When my favorite TV anchor got snubbed by a PPP minister (the party I blame for most of Pakistan’s problems), and I could only agree with the latter.
Media bias remains one of the mainstream issues in political debate worldwide. We have seen Western media for instance promulgate wars for ‘peace’ and decades later we see ourselves grappling with sham ‘evidence’. Similarly, Pakistani media has been criticized for presenting a partial picture; to attract a bigger audience, or propagate the interests of those financing them. Either way, yesterday’s ‘heated debate’ left Kamran Khan speechless for the latter twenty six minutes of the show. Kaira, good or bad, was able to pin down Khan’s strategy, which is not a new one to political debate.
Only ten days ago: PPP, owing to the delicacy of politico-judicial crises for the leading party, decided to replace the painfully blunt Firdous Ashiq Awan by Qamar Zaman Kaira. Like most appointments this one too has its own share of controversies attached. Firstly the eleven newly formed ministries themselves are questionable, and it was part of the re-shuffling process that Kaira came in the picture once more. Kaira does not occupy a controversial ministry though; quite frankly this replacement from ‘Firdous Ashiq Awan’ is a pleasant one, PPP haters too must admit. Secondly, the PPP government has been accused of corruption, and it is no secret that this government’s decisions have damaged Pakistan’s institutions, economy and the common man’s basic lifestyle.
As the Information Minister, Kaira was hot in demand yesterday (25 April, 2012), just a few hours before the PM’s much awaited verdict was to be announced. Kamran Khan, one of Pakistan’s most respected talk show hosts, managed to get Kaira on his prime time show on Geo television. But this respected show host managed to mention selected facts and even misquoted the Prime Minister.
Kamran Khan firstly failed to mention that ‘the evidence’ he was quoting against the Prime Minister, his family and other PPP officials, had yet to pass the court’s litmus test. One doesn’t need to lie in order to present a skewed picture, and that is exactly what Kaira started his twenty six minutes with. While Khan was busy ‘sensationalizing’ the situation by quoting all the facts that work against the Prime Minister and the PPP government, how could he not have an agenda in mind?
About Ali Musa Gilani, I personally wouldn’t put the drug scandal past him, but that is my personal opinion. In a drawing room debate, over lunch, or even on my blog I can express this as my opinion. I could even go on to present my opinion as fact, but unless I have reliable sources of information, my statement will only demand the meager status of an opinion. About the Mrs. Gilani’s loan too, Khan should have mentioned (as Kaira pointed out in his rebuttal) the state bank’s policy rather than just talking about her loan being forgiven. However he only chose to mention facts that turned the audience hostile towards a PPP representative, the right scenario for him to emerge savior of the evening. Musa Gilani’s case should have been explained; the fact that PPP is the first government to send their own ministers to prison, and Khan should have also gone to mention that Mrs. Gilani was one of the thousands who defaulted.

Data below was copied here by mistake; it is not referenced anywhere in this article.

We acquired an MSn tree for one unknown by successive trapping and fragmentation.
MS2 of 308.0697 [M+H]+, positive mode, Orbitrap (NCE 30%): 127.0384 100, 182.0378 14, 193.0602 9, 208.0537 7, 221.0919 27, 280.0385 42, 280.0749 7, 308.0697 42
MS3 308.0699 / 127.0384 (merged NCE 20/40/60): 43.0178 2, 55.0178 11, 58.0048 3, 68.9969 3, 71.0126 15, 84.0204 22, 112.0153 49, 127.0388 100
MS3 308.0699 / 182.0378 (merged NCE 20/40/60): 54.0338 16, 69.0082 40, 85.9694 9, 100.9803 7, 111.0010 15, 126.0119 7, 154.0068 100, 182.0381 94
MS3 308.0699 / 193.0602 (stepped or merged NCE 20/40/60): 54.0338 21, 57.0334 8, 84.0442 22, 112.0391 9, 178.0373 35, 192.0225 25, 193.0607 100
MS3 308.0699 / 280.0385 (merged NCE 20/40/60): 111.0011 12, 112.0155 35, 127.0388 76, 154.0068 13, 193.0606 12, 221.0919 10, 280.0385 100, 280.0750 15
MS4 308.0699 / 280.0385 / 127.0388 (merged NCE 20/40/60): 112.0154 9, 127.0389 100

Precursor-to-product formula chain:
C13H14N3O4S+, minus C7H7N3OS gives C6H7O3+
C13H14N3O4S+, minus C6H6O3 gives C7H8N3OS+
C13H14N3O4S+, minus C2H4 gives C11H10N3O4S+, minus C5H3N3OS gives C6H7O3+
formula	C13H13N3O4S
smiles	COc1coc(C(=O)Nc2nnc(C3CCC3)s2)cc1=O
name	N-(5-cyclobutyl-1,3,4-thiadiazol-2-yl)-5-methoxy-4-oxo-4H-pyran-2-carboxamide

Does Kamran Khan’s choice of facts give us any idea what he is trying to achieve? As one of the more respected talk show hosts, with an audience of millions, should Kamran Khan not be particularly careful to remain neutral? Khan’s defense to Kaira’s twenty six minute long refutation was that ‘none of these claims were false’ or new to the audience. But does Kamran Khan honestly think his choice of facts, tone, words and body language combined were not skewing public opinion? Even more importantly should we, the audience, fed up of the PPP government, blindly cheer on anyone who put this government down?
Kaira’s rebuttal solely dealt with Khan’s choice of words and his motives which have become apparent. But the people I watched the show with expressed anger and disappointment when they saw a PPP representative shut their hero up on prime time. Khan remained quiet for the most part. A more obvious defeat, especially on home ground, prime time, one of the most watched channels of Pakistan, was painful for Khan and his fans. This makes me question the bias in general. Nothing Kaira said was wrong. Whether he is good or bad was irrelevant at least to me, rather I appreciated his clarity in telling Kamran Khan off for trying to skew public opinion and exploiting the sensitivity of the hour.
Media in general needs to try to be neutral. But for an audience that enjoys bias, and where even the most educated and aware want to pick sides before the debate begins, does logic even hold? I don’t know if Kaira is a corrupt man, I am anything but a PPP supporter and I have always been a Kamran Khan fan. I also believe that every individual has their own opinions, preferences, and a right to choose what they feel is right. But as citizens of a state it becomes our responsibility to choose logic over emotions. A bad person (hypothetically speaking) could be making more sense at times. And we must put our personal biases aside and appreciate those rare moments instead of taking them as blows.
The PPPs tenure has been challenging, but our challenge as citizens is to see through deception as a whole.